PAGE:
The core Personal Consumption Expenditures Index (left chart) has also come down noticeably. Tony Crescenzi said that the overall Personal Consumption Deflator fell for the first time since 1961 and by the most since 1954. This also points towards moderating inflation and should in theory be bullish for bonds, causing interest rates to fall. In addition to the price of money as expressed by interest rates, the quantity of money is an issue which also bears watching. After all, Milton Friedman had said that inflation is always and everywhere a monetary phenomenon. In order to gage the danger of future inflation, we also have to assess the amount of money, which is called liquidity these days. Global liquidity, measured by money supply, is ample. U.S. money supply as measured by M2 (right chart) is growing at a robust pace. Consider that when the Fed began raising interest rates in this cycle back in mid-2004, M2 was growing at an annualized rate of 4.6%. As of the end of December 2006, M2 was growing at a 5.3% clip. The growth rate accelerated in the fourth quarter of 2006, and the December reading was the highest since February 2005. Liquidity increased despite an increasing price of money. In Europe, one year after the European Central Bank began raising interest rates, money supply is expanding at its fastest rate in nearly two decades. The ECB reported Friday that December 2006 money supply rose 9.7% above year-earlier levels. This is more than twice the 4.5% reference rate. In November 2005, the month before the ECB entered its tightening cycle, M3 was growing at a 7.5% pace. In the U.K., M4 grew at a 12.5% year-over-year pace in December. Despite the rate hikes, money-supply growth has accelerated, leaving the world flush with liquidity. This does not necessarily mean that the Federal Reserve has it wrong. Increased economic activity after all requires increased monetary resources. However, the Fed will be carefully watching and I do not foresee an easing under the current circumstances. A rate hike seems more appropriate at the moment. The stock market seams to take rising interest rates in stride. Let’s be mindful, however, that rising interest rates can become destructive to stock valuations. 4.84% seems to be the magic number for 10 year yields to watch. Yields above that level shook up the stock market in the past and might become dangerous to your financial health again.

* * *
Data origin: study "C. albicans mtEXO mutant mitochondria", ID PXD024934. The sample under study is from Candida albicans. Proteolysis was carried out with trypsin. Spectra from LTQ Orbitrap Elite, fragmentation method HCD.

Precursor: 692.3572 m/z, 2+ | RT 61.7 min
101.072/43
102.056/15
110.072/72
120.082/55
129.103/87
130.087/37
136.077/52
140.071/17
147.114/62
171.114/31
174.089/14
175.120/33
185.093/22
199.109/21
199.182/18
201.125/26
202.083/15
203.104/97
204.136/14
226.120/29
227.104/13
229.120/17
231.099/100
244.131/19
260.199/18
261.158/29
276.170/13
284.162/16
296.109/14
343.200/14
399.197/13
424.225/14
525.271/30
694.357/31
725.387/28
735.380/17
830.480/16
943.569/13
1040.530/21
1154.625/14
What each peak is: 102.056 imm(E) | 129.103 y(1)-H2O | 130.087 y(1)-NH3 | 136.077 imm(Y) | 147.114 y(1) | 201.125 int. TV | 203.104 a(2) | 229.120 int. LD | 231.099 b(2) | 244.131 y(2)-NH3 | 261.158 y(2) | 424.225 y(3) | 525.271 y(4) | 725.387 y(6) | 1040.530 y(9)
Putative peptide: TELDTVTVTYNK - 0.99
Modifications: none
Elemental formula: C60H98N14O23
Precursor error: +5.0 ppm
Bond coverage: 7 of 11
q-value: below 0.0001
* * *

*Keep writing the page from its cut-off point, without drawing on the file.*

Hermann Vohs

Hermann Vohs is president of Cales Investments, Inc., a registered Broker-Dealer. All material presented herein is believed to be reliable but we cannot attest to its accuracy. Investment recommendations may change and readers are urged to check with their investment counselors before making any investment decisions. Opinions expressed in these reports may change without prior notice. Hermann Vohs and/or the staff at Cales Investments, inc. may or may not have investments in any of the markets cited above. Hermann Vohs can be reached at 303-765-5600.

This information is not to be construed as an offer to sell or the solicitation of an offer to buy any securities.